Hence, the creation of the Thalama Foundation which undertakes to train youth who are genuinely interested in folk art, free of charge.The course, the first of its kind funded by the Ministry of Samurdhi offers a wide range of subjects including folk music, dancing, theatre, television and traditional drums, this being the first time that a certificate course has been introduced for traditional drumming. 

"The oft repeated comment is that youth have no appreciation of what is Sri Lankan, and that they have no feeling for their cultural identity. Take India. There are diverse traditions such as Karnataka and Hindustani. Each country has evolved its own tradition. We, Sri Lankans, know about the Hungarian, British and Spanish traditions but do we know what is ours, or why we haven't one? That's the issue we try to address through these courses," he explains.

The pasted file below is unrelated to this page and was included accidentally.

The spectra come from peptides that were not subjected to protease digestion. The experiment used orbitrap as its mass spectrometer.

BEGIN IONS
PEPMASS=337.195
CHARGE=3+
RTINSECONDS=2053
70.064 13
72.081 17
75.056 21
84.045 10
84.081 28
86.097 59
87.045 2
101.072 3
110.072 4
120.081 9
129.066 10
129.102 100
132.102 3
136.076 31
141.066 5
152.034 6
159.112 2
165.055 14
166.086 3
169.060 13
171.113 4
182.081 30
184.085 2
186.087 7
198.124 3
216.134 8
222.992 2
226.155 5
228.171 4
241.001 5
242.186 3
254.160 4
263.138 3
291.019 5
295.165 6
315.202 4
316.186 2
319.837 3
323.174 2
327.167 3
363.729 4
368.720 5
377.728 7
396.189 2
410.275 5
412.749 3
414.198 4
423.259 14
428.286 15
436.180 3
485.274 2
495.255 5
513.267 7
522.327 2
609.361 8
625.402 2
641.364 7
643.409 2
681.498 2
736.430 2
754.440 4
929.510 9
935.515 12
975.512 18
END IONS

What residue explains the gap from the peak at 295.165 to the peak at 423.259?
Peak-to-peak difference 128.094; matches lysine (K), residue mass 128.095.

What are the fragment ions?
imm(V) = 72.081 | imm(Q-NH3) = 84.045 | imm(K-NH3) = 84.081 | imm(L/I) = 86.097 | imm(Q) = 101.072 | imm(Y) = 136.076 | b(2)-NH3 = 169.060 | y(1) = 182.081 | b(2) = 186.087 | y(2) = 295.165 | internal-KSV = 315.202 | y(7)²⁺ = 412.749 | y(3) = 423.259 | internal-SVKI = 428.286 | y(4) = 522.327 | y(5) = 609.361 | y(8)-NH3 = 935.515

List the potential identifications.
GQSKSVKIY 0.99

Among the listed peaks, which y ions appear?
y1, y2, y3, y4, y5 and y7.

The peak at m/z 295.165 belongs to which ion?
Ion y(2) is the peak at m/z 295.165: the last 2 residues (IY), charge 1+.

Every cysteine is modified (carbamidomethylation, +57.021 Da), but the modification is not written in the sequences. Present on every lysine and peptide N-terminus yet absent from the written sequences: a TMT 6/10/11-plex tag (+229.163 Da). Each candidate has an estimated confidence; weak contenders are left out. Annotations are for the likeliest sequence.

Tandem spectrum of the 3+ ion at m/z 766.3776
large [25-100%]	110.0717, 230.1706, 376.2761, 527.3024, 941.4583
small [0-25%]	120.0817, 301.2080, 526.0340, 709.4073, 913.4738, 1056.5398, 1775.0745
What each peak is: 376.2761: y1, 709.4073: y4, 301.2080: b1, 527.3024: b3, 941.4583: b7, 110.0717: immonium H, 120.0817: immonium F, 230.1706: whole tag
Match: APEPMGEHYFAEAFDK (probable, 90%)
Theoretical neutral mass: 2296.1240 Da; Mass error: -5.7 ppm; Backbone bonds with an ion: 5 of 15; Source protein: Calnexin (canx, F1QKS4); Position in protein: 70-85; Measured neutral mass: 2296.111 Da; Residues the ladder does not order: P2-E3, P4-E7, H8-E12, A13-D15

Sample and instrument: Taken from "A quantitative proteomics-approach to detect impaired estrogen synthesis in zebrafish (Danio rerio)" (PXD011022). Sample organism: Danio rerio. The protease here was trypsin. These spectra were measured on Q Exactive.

And the proud teacher of these young enthusiasts says that they attend the six-month course for the sheer love of the art. "This would not make them financially stable, this would not win them instant stardom. It is a long journey of preserving what is ours with the ultimate ideal being the creation of a Sinhala musical tradition. This is why it becomes a sacrifice on their part as well," he notes.

"What I teach them is that we should keep our windows open for the winds of change, absorb what is not ours so that we may nurture our own. There is a need for a distinct identity. We should absorb the various techniques, but not their tunes. Our tunes are a reflection of our heartbeat," he explains.